When France climbed to number one in the World Rugby Men’s Rankings powered by Capgemini for the first time in history in July last year their stay at the top only lasted one week.

Ireland replaced them back then and have stayed at the summit ever since, however, that could all change this weekend as the Six Nations resumes after one week off.

In addition to the current leaders Ireland, France and New Zealand could also be the world’s number-one team come Monday, but they would need a favour from Italy first.

The Azzurri welcome Grand Slam-chasing Ireland to Rome in the first of this weekend’s fixtures and the odds are stacked against a home win.

Not since they defeated Ireland 22-15 in March 2013 have Italy won at the Stadio Olimpico, a run of 27 tests.

Ireland have won their opening two matches and while they have shown improvement from previous campaigns, Italy have lost both of theirs.

But if Italy can buck the trend and beat Ireland, who won last year’s corresponding fixture 57-6, they will move into the rankings top 10 for the first time in almost a decade.

Tight at the top

If triumphant, ninth place is possible for the Azzurri depending on the margin of victory and the outcome of the match which follows on from the fixture in Rome,

With no points available to Ireland for any form of victory due to the 15.50 points difference between themselves and Italy, it is not possible for Andy Farrell’s team to increase their lead at the top of the rankings this weekend.

As long as Ireland aren’t beaten by Italy, they will stay at number one regardless of how well France fare in Sunday’s match against Scotland as a France win of more than 15 points and a draw in Rome would still leave Ireland 0.81 of a point better off than Les Bleus.

Victory for France combined with an Ireland defeat would not only throw the Six Nations title race wide open again but also see Les Bleus become the number one ranked nation for only the second time in history.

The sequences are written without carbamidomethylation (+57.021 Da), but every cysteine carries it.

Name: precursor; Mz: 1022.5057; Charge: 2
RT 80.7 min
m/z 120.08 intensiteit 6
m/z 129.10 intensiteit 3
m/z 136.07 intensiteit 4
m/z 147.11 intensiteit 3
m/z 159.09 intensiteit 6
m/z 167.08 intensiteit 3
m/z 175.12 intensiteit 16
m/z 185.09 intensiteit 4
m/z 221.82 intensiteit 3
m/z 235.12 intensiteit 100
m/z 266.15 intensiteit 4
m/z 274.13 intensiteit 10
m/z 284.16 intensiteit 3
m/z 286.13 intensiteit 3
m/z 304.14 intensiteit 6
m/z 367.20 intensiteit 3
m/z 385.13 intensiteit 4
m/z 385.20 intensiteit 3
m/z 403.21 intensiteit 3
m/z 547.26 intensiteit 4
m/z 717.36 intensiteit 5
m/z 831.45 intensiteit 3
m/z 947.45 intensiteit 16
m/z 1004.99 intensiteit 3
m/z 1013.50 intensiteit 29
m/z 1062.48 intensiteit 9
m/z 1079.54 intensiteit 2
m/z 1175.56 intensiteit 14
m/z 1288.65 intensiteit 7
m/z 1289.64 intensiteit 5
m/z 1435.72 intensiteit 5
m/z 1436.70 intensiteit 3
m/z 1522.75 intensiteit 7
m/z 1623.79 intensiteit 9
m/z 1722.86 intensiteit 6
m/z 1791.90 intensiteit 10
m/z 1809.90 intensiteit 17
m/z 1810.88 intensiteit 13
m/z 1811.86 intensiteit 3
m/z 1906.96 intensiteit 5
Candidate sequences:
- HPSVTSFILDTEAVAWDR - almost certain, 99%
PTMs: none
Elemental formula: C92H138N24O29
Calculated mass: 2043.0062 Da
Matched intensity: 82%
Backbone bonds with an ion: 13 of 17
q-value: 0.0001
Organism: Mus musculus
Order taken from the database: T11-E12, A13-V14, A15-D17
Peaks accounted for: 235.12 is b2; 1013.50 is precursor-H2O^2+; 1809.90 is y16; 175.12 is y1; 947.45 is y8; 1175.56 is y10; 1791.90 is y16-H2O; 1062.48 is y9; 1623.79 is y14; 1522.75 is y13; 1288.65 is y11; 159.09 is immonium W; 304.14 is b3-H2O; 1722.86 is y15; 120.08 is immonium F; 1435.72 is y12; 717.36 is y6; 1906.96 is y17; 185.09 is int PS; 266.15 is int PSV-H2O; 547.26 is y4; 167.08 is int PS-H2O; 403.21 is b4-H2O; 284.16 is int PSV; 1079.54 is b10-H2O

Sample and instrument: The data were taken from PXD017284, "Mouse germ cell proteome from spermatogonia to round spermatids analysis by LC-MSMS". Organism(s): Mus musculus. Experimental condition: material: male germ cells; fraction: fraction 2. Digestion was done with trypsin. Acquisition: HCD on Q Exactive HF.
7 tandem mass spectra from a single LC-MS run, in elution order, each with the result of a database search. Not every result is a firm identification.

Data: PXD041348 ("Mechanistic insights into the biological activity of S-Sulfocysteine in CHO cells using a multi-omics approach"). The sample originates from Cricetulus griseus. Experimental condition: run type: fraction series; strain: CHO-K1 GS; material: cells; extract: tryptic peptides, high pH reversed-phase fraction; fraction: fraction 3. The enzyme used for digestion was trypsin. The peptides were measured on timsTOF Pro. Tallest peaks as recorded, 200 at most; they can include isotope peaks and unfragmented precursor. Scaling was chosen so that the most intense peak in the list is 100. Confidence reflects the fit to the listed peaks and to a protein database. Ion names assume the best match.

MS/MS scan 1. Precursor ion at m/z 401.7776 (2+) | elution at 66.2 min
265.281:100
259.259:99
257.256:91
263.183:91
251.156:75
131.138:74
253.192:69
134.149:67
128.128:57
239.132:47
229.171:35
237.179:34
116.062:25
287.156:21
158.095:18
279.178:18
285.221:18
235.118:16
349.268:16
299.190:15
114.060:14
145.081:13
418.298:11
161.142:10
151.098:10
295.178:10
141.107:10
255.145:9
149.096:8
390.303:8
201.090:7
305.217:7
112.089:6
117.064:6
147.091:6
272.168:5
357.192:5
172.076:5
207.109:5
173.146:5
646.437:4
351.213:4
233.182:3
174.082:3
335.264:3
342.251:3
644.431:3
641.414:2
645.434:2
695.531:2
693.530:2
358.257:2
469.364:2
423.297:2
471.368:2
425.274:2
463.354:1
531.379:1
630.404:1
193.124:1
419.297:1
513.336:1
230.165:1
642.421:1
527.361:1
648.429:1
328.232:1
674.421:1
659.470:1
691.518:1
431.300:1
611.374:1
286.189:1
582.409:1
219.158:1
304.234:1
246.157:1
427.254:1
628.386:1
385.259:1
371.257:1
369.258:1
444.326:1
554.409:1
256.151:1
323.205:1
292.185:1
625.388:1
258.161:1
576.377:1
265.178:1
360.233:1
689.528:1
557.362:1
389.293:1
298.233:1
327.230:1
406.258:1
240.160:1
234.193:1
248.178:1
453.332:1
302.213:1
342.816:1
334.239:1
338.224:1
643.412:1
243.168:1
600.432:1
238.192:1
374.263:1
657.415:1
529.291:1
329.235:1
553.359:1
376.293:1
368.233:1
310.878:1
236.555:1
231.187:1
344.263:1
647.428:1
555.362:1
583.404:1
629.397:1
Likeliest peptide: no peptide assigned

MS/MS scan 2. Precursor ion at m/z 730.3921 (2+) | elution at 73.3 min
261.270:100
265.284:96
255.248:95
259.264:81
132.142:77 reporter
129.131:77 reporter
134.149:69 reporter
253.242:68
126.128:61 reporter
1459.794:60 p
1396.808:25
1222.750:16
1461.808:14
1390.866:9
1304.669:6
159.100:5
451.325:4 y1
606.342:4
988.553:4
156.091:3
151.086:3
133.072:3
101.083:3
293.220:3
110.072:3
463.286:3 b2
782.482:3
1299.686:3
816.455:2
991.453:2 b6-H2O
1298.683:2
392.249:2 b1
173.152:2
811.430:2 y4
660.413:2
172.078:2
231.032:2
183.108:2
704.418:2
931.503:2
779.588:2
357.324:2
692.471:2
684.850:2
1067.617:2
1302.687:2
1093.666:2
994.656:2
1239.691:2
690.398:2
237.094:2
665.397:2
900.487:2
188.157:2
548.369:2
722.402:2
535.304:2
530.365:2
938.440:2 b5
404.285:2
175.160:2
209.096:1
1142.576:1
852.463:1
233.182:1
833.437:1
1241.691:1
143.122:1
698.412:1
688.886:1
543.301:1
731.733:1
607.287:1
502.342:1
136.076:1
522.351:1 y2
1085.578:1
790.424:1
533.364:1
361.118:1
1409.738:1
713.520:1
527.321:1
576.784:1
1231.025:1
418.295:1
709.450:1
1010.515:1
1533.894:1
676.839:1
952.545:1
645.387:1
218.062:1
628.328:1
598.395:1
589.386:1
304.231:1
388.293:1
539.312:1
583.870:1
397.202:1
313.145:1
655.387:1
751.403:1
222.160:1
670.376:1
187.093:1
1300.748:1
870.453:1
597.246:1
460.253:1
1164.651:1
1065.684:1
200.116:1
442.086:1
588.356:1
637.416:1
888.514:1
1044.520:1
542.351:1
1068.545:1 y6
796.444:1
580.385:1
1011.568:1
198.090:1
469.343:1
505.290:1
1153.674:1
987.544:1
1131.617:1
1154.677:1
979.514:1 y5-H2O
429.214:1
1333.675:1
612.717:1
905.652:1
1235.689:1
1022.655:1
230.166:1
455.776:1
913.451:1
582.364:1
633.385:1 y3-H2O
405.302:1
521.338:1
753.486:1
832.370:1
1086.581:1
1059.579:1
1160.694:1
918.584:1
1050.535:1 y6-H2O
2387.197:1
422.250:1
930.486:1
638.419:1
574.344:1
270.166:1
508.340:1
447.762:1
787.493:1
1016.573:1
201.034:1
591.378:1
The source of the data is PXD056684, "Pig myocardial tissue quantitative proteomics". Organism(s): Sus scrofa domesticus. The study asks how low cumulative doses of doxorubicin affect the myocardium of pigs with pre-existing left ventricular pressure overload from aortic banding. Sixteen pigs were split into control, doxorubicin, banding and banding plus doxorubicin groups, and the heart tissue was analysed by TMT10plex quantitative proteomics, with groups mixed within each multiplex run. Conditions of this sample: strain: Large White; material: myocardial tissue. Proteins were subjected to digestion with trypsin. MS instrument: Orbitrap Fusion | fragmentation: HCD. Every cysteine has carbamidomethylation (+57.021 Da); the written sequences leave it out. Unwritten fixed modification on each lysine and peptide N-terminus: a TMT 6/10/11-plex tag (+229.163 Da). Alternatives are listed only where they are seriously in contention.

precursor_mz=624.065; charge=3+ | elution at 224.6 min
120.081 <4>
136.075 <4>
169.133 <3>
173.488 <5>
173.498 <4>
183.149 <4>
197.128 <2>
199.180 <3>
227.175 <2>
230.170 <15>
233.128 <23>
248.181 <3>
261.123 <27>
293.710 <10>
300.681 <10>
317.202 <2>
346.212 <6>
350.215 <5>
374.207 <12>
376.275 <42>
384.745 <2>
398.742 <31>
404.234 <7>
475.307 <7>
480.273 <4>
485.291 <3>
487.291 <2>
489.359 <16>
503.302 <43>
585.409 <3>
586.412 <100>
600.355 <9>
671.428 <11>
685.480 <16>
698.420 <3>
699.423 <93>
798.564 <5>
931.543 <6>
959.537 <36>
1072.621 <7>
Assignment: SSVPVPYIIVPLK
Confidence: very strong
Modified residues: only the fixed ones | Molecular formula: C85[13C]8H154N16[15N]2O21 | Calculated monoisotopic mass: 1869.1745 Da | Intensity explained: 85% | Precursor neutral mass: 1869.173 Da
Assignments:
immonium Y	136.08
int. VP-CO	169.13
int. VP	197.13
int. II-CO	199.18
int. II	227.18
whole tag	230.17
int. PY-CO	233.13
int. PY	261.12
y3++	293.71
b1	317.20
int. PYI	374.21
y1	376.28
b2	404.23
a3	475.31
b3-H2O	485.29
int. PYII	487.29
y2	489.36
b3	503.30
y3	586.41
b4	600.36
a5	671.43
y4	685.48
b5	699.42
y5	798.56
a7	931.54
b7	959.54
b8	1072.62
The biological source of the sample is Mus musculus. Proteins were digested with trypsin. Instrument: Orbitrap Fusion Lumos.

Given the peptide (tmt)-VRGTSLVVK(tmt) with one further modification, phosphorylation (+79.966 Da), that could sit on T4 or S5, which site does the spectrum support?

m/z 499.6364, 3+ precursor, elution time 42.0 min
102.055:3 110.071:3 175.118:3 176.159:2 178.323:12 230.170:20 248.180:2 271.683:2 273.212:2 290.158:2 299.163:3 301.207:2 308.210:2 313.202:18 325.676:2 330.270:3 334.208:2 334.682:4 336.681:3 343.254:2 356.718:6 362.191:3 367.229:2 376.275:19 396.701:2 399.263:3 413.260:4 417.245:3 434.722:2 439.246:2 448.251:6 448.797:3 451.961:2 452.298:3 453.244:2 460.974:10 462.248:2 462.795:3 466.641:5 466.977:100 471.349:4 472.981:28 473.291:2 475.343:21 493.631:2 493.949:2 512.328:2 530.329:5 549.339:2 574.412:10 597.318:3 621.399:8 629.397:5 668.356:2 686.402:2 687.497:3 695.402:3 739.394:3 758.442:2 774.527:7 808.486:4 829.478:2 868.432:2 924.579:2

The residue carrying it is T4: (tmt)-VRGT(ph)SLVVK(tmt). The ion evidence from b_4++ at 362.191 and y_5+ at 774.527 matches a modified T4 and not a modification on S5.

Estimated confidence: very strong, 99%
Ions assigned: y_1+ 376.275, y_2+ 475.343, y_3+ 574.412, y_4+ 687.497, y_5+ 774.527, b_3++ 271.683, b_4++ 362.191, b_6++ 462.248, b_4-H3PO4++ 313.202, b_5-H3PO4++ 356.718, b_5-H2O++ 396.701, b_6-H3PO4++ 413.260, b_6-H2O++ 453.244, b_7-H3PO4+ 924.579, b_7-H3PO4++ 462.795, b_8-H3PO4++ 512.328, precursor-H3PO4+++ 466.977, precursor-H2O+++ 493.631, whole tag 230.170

New Zealand could also end the weekend on top; however, it would need Ireland to be beaten by more than 15 points and for France to fail to beat Scotland for that to happen. If that scenario unfolds, South Africa will move up two places to second.

Cardiff cauldron

Following on from the encounter in Rome, all eyes will be on Cardiff as bottom-of-the-table Wales attempt to get their Six Nations 2023 campaign up and running against England.

Wales cannot improve on ninth place as even the most emphatic of wins would leave them trailing England by 1.08 points.

A defeat of that magnitude for England (more than 15 points) would see them match their all-time low of eighth.

An away win for England could see them reclaim fifth place from Scotland and become the higher-ranked of the two teams as they were before their Calcutta Cup defeat in round one.

For that to happen, England would need to beat Wales by more than 15 points and Scotland lose to France.

Finishing with Sunday’s match in Paris, Scotland cannot climb any higher than their present position of fifth as a win of more than 15 points in Paris would still leave them 0.31 of a point behind Les Bleus, who’ll drop to fourth if that occurs.